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Progress, challenges, recommendations in Arizona Black business report

Seventeen months after releasing the first “State of Black Business” report, the Arizona groups involved are sharing progress, challenges and recommendations.

Timing was everything for Maria Laughner, deputy economic development director for Tempe. Days after listening to last year’s presentation on the state of Black business, she read an article about the growth of micro-manufacturing in urban areas and thought it might be a good fit for her landlocked city.

“You don’t need, you know, 50,000 or 100,000 square feet of warehouse space and, you know, large equipment,” she said.

But micro-manufacturers do need some space, along with raw materials and equipment. Laughner took her idea to Teniqua Broughton, executive director, State of Black Arizona. 

“A lot of it is you don’t know what you don’t’ know until you start talking We talked for several months before she actually decided what was going to be the final product and so that is huge,” she said.

In September, Tempe’s City Council will be asked to approve a mico-manufacturing entrepreneurship program to provide seed capital and business training for Black, Indigenous and people of color. After the city secured $500,000 in federal funding, Laughner said Tempe committed $300,000.

The need for more conversations, collaborations and access to capital were among key points shared Wednesday when the report was released by the State of Black Arizona, in partnership with Greater Phoenix Economic Council, Black Chamber of Arizona, Black Philanthropy Initiative, Center for the Future of Arizona, and the Arizona Center for Economic Progress.

“We believe as the Black Chamber of Arizona, very strongly in the fact that we need a central database for Black-owned business, what we don’t need is five or six organizations with fragmented information that are never coming together,” said Robin Reed, chamber president. “In support of that, we created a business directory membership for our chamber, it is a no cost membership that allows us to collect data on businesses-you don’t have to pay anything for it-and then at different intervals we are collecting that data and sharing it with Blax Friday, so it becomes part of what they are doing so we can go to one central database.”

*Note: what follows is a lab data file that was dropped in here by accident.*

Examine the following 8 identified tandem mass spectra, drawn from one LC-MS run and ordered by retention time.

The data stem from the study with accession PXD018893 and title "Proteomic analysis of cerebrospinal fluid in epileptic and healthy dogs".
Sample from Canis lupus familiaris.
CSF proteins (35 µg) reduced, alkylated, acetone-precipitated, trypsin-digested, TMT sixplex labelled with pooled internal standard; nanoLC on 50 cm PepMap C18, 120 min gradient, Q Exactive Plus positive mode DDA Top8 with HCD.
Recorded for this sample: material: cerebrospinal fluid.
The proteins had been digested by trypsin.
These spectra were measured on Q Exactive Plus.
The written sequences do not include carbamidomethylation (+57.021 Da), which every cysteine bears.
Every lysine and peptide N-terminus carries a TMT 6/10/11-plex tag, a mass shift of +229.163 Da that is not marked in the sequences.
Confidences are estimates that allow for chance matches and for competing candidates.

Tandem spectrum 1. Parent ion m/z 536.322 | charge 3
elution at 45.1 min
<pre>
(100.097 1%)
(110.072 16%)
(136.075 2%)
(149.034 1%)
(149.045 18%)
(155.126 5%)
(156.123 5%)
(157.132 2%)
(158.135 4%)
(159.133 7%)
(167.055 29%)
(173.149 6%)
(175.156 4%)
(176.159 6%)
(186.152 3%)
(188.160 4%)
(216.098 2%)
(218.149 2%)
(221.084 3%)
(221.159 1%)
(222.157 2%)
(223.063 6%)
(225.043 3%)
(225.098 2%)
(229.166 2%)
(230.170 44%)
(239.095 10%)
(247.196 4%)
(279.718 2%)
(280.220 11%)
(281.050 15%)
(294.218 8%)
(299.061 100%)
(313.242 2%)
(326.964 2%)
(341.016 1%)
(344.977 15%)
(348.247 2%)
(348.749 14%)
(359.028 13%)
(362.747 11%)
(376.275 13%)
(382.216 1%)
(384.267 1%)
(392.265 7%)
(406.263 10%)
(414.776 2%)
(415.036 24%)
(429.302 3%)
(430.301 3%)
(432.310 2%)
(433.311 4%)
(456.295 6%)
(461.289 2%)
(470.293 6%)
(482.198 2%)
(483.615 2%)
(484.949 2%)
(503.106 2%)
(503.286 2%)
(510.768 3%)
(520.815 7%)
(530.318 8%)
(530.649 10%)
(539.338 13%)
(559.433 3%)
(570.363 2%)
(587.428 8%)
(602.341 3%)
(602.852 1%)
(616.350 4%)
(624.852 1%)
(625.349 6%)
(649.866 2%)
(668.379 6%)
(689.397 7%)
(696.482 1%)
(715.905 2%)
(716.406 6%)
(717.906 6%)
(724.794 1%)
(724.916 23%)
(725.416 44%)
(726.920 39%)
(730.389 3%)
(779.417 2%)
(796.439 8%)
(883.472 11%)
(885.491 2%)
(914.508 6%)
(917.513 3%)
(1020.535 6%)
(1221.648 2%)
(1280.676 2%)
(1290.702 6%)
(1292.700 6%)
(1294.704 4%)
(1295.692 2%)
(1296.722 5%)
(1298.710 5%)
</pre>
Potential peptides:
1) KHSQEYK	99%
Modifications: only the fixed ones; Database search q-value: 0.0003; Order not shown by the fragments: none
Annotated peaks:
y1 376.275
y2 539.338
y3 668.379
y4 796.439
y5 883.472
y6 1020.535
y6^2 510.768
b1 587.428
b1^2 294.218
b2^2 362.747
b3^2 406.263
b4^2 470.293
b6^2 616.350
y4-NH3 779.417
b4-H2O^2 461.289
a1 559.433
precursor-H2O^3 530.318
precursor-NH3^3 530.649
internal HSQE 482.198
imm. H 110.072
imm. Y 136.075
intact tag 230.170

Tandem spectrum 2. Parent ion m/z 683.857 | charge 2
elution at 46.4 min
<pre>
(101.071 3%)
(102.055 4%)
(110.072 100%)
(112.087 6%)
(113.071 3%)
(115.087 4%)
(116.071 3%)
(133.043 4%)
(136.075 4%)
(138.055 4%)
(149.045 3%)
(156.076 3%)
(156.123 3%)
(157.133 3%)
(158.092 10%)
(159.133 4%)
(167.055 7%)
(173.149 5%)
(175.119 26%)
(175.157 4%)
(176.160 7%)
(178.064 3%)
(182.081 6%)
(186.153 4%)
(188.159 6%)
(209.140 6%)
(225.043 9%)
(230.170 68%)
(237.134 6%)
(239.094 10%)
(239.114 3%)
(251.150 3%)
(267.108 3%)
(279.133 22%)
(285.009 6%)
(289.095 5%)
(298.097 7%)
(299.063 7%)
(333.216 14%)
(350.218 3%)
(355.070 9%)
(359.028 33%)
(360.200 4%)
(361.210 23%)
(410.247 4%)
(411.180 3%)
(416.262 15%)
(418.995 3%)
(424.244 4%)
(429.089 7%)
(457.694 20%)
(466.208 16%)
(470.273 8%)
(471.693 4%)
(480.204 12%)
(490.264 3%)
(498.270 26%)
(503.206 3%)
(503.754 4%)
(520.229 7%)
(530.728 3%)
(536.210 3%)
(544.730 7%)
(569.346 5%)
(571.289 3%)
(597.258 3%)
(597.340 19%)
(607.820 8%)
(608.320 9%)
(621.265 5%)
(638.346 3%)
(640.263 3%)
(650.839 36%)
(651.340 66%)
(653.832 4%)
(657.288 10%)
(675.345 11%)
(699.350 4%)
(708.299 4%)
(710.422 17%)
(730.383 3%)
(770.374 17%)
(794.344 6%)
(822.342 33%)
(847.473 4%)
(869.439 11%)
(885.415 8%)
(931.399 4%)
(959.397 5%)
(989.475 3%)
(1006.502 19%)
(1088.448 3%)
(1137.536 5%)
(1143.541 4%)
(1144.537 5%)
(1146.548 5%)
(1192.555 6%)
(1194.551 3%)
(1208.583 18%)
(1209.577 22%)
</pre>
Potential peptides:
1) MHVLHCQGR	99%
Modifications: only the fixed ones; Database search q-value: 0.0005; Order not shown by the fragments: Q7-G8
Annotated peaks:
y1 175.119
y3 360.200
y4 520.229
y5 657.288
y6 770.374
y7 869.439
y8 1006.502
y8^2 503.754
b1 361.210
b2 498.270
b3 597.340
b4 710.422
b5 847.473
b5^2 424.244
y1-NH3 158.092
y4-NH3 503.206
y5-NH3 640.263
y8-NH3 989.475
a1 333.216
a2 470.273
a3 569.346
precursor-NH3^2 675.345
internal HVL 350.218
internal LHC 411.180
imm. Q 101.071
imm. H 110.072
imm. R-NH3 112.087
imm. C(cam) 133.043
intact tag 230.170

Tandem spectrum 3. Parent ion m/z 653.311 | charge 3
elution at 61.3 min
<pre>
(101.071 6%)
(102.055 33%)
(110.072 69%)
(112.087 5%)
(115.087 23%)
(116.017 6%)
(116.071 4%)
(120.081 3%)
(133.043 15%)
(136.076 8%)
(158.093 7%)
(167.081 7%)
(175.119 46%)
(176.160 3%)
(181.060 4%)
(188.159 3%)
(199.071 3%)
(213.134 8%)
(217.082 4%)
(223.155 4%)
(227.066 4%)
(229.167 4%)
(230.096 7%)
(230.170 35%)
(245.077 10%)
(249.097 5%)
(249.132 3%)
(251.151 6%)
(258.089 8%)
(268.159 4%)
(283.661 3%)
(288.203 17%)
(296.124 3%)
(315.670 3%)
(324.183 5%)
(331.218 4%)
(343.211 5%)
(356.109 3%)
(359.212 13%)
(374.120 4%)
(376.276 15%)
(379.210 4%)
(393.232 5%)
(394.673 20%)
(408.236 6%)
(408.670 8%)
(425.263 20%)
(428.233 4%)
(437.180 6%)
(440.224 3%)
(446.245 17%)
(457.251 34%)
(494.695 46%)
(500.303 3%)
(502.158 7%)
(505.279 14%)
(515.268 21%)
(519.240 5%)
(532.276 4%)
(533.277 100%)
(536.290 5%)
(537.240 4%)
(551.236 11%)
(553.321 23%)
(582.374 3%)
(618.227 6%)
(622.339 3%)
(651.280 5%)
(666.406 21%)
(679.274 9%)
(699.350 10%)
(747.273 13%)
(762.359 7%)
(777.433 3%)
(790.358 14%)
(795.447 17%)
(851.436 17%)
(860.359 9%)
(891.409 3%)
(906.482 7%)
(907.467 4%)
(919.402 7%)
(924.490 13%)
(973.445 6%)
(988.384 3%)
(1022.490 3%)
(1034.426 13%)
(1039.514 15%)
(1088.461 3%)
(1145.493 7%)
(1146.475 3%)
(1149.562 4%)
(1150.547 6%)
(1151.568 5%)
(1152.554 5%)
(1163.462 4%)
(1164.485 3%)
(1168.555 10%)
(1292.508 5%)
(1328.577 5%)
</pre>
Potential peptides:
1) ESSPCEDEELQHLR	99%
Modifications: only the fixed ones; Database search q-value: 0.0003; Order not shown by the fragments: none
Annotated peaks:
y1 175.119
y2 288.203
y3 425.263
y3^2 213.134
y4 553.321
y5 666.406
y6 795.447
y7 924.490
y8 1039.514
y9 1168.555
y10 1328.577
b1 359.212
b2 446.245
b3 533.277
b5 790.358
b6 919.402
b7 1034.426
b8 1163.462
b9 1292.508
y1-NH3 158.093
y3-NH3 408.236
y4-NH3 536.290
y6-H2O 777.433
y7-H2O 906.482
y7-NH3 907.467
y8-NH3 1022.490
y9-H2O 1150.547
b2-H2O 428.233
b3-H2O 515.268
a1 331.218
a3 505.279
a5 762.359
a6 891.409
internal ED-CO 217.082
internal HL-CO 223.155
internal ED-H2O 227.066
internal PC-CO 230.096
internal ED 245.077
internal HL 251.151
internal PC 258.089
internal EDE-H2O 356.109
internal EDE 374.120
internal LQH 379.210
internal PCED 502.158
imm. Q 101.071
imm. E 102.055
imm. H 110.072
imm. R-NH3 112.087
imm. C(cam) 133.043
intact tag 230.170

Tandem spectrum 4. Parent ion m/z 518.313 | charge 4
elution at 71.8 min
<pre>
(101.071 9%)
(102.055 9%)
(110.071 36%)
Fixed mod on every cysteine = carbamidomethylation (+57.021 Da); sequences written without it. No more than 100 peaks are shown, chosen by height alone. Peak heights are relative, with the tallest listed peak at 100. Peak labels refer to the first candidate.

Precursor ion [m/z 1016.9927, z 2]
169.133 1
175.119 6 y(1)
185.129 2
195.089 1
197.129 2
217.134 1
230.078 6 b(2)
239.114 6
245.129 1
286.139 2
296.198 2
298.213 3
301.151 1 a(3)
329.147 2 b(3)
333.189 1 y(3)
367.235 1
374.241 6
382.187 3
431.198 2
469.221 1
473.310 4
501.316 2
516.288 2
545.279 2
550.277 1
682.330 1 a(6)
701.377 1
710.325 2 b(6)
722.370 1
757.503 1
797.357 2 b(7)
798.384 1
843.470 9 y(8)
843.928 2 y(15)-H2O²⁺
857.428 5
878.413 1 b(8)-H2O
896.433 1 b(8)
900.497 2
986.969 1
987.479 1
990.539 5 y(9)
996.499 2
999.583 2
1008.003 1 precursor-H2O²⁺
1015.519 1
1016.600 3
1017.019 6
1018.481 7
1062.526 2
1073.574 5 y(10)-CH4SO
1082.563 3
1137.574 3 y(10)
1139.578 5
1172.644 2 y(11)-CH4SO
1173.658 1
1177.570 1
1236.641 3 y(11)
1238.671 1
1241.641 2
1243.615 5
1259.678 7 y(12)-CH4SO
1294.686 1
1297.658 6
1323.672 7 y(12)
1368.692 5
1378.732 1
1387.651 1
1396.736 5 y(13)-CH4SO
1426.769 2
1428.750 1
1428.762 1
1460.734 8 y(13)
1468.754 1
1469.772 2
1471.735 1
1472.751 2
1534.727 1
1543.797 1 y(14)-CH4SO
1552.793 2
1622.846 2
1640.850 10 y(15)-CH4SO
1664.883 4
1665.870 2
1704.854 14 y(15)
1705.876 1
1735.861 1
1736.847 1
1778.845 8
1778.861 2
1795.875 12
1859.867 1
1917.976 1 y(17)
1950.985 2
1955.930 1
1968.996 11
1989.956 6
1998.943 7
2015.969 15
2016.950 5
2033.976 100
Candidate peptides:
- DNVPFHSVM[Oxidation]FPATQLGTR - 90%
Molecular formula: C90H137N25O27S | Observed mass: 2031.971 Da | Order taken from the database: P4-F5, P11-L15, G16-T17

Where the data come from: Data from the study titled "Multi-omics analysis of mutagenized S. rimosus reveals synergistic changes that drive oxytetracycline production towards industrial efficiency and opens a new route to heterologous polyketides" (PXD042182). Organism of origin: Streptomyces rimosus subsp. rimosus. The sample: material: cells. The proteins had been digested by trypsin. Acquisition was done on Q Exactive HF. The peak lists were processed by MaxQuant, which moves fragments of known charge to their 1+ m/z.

Based in southern Arizona, Blax Friday was created in 2020 to highlight Black businesses across the state.

Broughton said it’s not about helping one group at the expense of others, “But we must continue our fight to make intentional, target[ed] investments of political, social and business capital to aid in our priorities of building a better ecosystem for Black-owned businesses and entrepreneurs. It is a matter of good business, which creates a greater opportunity for all Arizonans.”

The report focuses on access to capital and undercapitalization and local and national programs that can combat the wealth disparity gap.

Recommendations from State of Black Business 2022 report include:

  • Increase access to startup capital
  • Generate new venture funding opportunities
  • Terms of credit for Black-owned businesses
  • Close the financial institution gap
As a senior field correspondent, Christina Estes focuses on stories that impact our economy, your wallet and public policy.